New Jersey is getting ready to receive a one-time infusion of $332 million in revenue thanks to a nationwide auction of broadcast airwaves that was held earlier this year. With a new state fiscal year about to begin in a matter of weeks, two Democratic legislative leaders are now pushing to earmark at least some of that money to bolster local journalism in New Jersey.
Legislation that’s expected to be introduced today by Senate Majority Leader Loretta Weinberg (D-Bergen) and Assembly Majority Leader Lou Greenwald (D-Camden) calls for a $100 million portion of the proceeds from a recent Federal Communications Commissionto be used to create a nonprofit Civic Information Consortium in New Jersey.
The consortium would be led by four state universities, with grants provided over a five-year period to media organizations, community groups, and others. The goal would be to help counteract a decline in the state’s newspaper industry that has occurred in recent years, something that’s helped to erode coverage of local news across the state.
“This legislation will provide support for journalism and for the kind of programs that will help to keep the public informed and provide government accountability and transparency that our residents deserve,” said Weinberg.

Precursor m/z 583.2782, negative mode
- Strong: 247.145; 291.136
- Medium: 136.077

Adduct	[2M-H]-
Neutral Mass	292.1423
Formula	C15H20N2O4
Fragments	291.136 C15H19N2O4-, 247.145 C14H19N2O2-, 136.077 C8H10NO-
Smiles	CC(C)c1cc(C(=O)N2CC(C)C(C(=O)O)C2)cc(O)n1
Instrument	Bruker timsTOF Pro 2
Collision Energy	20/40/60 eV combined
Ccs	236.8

But the two majority leaders aren’t the only lawmakers recommending a specific way to spend the FCC auction proceeds. Sen. Joseph Kyrillos (R-Monmouth) is planning to introduce a budget resolution for the 2018 fiscal year, which begins July 1, that would allocate the full haul from the auction to fund both state opioid-addiction programs and New Jersey’s public television network, NJTV.
Both of the ideas floated by the lawmakers in recent days conflict with Gov. Chris Christie’s current plan for the incoming FCC revenue, which according to the nonpartisan Office of Legislative Services, calls for the funds from the auction to simply be transferred using budget language into the state budget’s fiscal year 2018 general fund. Under Christie’s plan, the auction revenue would then be available for any number of purposes for a state that is deep in debt, has a huge unfunded public-employee, and has regularly missed its in recent years as Christie has increased spending but also cut taxes.
But if lawmakers ultimately get their way as budget negotiations unfold in the coming weeks and some or all of the FCC revenue gets earmarked for a specific purpose, they would also have to find a way to fill a hole in Christie’s fiscal 2018 spending plan since the state constitution requires a balanced budget.
A spokesman for the state Department of Treasury declined comment on the two proposals on Friday, citing the agency’s general policy of not weighing in on pending legislation.